A phrase that seems more prominent in recent years goes something like this (and stop me if you’ve heard this one before): “about 6 hours in it gets good.” Or in the case of Dragon Age: Inquisition: “so the game gets good at around 15 hours.”

Am I the only person bothered about this?

The idea of having to plow your way through 15 hours of content before you can start enjoying the game just seems odd. I understand doing tutorials and setting up the story at the beginning, but some games do that infinitely better than others.

A lot of games seem to have this initial slog. This period where you’re waiting for the game to open up and “get good.” It’s definitely an issue in open world games, you wait for the moment the world becomes open and lets you off the leash with a distinct feeling of: “See all this, this is your playground now, off you go.” Like Watch Dogs for example, or any of the Assassin’s Creed franchise. Assassin’s Creed III has a terrible ‘initial slog’ as you play a Templar, Haytham Kenway, for the first 3 ‘sequences’ of the game. This part of the game leaves a lot to be desired, and it’s awhile before you can play the central character.

Assassin's Creed III

Uninteresting Characters

Sticking with Assassin’s Creed III, Haytham Kenway – the Templar you play as – was an extremely unlikeable and uninteresting character. After a few hours, I didn’t care about anything I was doing, who my character was or anyone around me. Later on, Haytham Kenway becomes important to the main story but at that point you’re playing Connor (Blandy McBlandison). The saving grace of a compelling character in Assassin’s Creed III was Achilles Davenport, but he just wasn’t enough to have me invested in Blandy McBlandison. Can you tell I don’t like Assassin’s Creed III yet?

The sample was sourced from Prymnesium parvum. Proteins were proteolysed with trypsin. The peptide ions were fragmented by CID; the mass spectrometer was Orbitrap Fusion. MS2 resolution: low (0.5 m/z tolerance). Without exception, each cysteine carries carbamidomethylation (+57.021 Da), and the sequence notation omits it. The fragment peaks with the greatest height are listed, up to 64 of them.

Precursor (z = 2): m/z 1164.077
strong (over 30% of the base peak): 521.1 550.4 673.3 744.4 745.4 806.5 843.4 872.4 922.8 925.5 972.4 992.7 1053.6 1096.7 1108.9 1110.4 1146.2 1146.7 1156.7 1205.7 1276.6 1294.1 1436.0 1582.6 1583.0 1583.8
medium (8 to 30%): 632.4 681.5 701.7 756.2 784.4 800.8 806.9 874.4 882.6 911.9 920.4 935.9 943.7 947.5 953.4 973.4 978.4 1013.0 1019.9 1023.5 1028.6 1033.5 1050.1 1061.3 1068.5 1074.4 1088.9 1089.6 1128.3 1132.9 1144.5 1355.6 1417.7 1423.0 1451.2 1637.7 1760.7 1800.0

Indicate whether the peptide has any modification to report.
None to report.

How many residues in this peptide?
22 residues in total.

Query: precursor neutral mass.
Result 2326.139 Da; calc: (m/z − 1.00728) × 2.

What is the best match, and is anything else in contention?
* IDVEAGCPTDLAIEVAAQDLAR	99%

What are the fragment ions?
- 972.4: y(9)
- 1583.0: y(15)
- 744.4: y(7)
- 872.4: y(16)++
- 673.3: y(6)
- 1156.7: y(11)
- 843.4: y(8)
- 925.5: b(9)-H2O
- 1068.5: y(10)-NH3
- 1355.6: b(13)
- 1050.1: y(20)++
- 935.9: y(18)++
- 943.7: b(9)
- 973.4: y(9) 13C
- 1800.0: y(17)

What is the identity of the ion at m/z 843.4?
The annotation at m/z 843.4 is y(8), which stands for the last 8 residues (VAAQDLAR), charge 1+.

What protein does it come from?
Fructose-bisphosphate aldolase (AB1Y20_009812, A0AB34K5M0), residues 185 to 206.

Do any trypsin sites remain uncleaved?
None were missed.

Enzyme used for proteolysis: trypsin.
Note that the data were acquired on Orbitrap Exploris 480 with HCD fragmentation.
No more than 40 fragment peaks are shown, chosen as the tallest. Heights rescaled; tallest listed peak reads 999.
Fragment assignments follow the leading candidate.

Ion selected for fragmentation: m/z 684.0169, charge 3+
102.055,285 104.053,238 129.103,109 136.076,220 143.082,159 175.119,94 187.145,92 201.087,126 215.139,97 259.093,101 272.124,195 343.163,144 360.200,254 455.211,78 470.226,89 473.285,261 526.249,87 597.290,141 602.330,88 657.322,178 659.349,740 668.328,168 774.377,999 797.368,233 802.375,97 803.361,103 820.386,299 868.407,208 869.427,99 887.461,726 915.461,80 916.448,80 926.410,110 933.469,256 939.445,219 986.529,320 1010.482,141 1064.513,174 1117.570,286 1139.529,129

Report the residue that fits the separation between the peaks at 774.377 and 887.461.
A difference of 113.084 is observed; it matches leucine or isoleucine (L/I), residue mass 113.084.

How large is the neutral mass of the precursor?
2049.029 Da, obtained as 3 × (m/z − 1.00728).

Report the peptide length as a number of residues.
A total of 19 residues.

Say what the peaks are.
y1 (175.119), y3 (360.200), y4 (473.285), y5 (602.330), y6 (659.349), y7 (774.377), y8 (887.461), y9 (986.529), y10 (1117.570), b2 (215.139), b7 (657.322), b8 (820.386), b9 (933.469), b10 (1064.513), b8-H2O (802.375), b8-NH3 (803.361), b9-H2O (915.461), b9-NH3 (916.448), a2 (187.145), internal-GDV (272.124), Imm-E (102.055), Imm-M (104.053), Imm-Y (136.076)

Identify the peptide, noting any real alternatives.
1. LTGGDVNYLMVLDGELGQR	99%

My main issue with uninteresting characters in more story-driven games is you need to invest time and effort into these characters that you just don’t care about. Choices you’re given in the game, your character’s backstory just becomes tedious (made even worse if you can’t skip cutscenes). Then the inevitable “I don’t care!” shouting at the screen begins.

Games where the characters I’m spending time with are interesting

I’ll give three examples and, believe me, there are many more. In Bioshock: Infinite, I felt all the main characters were extremely interesting. Elizabeth the most of all (from the first moment she does ‘that thing’ to the Paris painting). Booker, Comstock, and Daisy Fitzroy were also all engaging, and I wanted to learn more about throughout the story.